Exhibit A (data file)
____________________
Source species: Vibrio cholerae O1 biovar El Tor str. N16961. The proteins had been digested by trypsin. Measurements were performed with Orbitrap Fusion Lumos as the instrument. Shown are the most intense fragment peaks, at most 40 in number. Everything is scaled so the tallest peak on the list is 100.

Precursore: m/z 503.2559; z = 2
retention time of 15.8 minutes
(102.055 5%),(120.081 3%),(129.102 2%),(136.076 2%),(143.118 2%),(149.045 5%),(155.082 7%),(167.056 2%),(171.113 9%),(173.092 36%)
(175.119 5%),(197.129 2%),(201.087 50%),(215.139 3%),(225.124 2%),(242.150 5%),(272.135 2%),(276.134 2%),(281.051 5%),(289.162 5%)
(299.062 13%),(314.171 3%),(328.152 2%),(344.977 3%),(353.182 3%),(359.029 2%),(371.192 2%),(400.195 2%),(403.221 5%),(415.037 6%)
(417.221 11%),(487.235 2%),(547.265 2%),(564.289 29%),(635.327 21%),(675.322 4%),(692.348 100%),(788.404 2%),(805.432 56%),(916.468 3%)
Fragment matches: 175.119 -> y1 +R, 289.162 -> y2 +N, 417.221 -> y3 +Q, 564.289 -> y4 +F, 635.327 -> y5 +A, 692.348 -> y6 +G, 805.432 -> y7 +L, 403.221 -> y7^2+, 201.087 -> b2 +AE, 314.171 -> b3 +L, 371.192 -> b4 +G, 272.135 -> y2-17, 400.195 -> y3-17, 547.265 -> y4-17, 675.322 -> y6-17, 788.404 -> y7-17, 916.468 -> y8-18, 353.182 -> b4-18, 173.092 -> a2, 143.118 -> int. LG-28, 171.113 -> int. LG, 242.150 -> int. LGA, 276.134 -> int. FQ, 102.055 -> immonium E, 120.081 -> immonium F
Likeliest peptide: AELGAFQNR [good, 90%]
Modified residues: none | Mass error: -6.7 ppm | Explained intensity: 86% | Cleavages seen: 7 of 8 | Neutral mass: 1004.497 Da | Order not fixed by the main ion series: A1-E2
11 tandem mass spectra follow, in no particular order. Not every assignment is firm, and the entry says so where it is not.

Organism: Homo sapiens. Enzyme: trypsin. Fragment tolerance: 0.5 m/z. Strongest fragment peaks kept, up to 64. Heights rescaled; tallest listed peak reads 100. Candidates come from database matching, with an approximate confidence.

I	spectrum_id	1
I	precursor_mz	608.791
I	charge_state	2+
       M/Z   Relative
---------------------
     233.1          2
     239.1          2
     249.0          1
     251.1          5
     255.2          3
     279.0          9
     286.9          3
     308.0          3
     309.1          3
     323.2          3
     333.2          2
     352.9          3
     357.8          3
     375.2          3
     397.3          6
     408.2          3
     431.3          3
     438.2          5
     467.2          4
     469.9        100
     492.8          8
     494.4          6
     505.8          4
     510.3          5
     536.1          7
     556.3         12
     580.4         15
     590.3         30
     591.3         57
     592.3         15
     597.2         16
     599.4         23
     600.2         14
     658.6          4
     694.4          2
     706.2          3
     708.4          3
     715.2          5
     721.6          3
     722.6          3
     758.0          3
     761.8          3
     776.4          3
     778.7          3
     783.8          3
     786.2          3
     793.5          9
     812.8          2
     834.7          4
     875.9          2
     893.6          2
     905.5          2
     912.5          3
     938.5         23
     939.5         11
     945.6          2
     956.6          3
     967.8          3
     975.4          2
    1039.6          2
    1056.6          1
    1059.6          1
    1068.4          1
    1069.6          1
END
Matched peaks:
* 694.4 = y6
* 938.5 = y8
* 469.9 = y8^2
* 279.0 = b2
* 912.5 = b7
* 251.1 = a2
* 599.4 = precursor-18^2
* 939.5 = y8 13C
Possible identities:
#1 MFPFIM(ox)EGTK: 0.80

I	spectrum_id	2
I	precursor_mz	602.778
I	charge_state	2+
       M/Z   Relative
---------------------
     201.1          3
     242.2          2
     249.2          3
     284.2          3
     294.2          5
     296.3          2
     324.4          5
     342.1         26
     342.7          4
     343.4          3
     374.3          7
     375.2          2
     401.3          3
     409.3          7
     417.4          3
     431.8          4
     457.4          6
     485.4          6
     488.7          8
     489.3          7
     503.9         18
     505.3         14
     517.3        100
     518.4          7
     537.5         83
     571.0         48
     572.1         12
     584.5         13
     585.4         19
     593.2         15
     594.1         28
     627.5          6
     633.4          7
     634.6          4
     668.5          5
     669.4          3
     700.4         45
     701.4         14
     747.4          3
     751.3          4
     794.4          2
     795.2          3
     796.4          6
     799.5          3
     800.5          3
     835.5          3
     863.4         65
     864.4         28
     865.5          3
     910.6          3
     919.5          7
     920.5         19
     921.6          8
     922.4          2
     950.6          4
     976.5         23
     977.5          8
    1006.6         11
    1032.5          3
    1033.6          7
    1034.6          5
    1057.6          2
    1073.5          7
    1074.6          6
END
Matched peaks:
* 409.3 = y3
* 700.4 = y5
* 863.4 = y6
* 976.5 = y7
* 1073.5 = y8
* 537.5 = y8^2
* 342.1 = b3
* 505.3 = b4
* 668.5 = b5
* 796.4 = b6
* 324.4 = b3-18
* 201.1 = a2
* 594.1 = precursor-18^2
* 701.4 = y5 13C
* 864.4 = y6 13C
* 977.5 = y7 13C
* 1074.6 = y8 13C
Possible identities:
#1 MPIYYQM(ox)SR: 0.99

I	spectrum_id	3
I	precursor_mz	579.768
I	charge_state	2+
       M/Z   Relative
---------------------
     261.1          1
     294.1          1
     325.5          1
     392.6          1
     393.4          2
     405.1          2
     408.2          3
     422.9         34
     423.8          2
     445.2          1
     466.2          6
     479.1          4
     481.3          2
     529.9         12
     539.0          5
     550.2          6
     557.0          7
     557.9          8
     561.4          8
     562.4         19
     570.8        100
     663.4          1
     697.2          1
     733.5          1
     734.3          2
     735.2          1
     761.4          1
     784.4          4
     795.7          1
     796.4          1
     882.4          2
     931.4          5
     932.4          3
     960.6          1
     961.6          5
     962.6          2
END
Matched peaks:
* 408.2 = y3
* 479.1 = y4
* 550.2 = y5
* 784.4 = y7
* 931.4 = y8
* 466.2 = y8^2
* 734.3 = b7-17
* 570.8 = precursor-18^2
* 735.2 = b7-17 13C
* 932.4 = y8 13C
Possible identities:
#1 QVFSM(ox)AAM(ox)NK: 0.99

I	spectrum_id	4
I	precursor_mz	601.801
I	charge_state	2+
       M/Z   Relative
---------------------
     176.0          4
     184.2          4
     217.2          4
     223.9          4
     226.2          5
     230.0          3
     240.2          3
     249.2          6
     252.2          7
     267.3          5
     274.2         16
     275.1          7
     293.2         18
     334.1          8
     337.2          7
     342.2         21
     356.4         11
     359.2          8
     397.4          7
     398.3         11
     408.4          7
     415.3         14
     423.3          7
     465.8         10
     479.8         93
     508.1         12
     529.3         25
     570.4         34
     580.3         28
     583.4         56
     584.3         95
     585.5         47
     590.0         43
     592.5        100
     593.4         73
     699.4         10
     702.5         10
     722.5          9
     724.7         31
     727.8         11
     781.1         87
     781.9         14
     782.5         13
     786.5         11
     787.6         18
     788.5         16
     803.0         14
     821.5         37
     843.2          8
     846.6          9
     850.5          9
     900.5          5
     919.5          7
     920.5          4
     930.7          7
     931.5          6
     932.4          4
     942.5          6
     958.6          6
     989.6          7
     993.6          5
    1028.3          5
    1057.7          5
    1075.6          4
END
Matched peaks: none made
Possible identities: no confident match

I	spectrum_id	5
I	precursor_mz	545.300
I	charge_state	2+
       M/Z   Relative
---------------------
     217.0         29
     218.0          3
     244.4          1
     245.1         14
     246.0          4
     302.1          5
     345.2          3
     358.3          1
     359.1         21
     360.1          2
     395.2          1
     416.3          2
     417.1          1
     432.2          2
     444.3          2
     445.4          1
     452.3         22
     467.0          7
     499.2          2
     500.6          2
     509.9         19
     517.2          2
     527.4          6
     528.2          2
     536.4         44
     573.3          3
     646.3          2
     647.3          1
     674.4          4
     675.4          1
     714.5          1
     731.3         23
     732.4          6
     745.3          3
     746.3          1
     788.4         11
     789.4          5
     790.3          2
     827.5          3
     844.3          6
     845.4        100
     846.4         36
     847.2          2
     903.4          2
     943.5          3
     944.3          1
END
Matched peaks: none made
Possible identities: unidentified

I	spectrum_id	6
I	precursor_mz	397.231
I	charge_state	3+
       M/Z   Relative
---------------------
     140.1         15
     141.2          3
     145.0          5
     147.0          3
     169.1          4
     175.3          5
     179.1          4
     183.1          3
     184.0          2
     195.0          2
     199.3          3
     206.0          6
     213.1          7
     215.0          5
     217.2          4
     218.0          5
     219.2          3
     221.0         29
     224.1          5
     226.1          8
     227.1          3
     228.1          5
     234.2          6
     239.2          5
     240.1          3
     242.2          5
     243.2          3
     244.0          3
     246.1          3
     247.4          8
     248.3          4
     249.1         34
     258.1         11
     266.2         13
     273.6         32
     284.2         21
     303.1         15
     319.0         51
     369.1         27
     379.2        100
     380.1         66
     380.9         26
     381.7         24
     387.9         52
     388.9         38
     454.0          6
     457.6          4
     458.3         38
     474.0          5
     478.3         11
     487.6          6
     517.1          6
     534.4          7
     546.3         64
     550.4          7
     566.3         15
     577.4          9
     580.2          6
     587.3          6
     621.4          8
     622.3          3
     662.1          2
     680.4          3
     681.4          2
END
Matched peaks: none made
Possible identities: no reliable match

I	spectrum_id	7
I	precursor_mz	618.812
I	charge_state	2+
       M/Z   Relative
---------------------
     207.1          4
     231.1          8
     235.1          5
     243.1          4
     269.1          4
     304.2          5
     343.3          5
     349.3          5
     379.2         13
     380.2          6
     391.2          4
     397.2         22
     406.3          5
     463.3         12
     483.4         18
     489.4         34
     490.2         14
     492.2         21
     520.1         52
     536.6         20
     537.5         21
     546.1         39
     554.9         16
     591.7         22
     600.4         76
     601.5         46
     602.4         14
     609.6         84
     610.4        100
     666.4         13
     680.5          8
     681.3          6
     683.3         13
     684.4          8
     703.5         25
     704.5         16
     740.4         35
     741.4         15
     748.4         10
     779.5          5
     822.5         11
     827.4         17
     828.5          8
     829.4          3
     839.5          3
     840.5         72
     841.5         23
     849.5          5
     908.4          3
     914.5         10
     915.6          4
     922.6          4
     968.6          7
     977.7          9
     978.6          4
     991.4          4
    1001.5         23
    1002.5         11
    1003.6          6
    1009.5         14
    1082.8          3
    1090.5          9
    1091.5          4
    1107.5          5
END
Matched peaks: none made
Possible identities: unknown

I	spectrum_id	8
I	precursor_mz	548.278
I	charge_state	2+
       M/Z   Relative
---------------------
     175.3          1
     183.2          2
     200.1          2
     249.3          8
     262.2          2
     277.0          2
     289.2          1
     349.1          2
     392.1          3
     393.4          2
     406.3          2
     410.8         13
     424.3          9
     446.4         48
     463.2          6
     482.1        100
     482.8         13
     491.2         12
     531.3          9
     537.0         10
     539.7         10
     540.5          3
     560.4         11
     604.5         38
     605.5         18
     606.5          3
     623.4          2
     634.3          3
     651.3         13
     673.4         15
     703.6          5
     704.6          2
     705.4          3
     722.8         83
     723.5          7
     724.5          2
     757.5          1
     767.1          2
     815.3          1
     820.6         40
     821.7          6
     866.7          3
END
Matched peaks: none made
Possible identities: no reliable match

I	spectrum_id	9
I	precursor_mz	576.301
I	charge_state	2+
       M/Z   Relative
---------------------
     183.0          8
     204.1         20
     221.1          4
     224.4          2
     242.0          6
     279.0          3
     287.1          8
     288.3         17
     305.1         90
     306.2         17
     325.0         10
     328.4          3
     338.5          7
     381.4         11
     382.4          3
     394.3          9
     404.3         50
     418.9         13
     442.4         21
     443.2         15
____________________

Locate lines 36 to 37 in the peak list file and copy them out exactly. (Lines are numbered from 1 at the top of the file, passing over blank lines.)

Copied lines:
     467.2          4
     469.9        100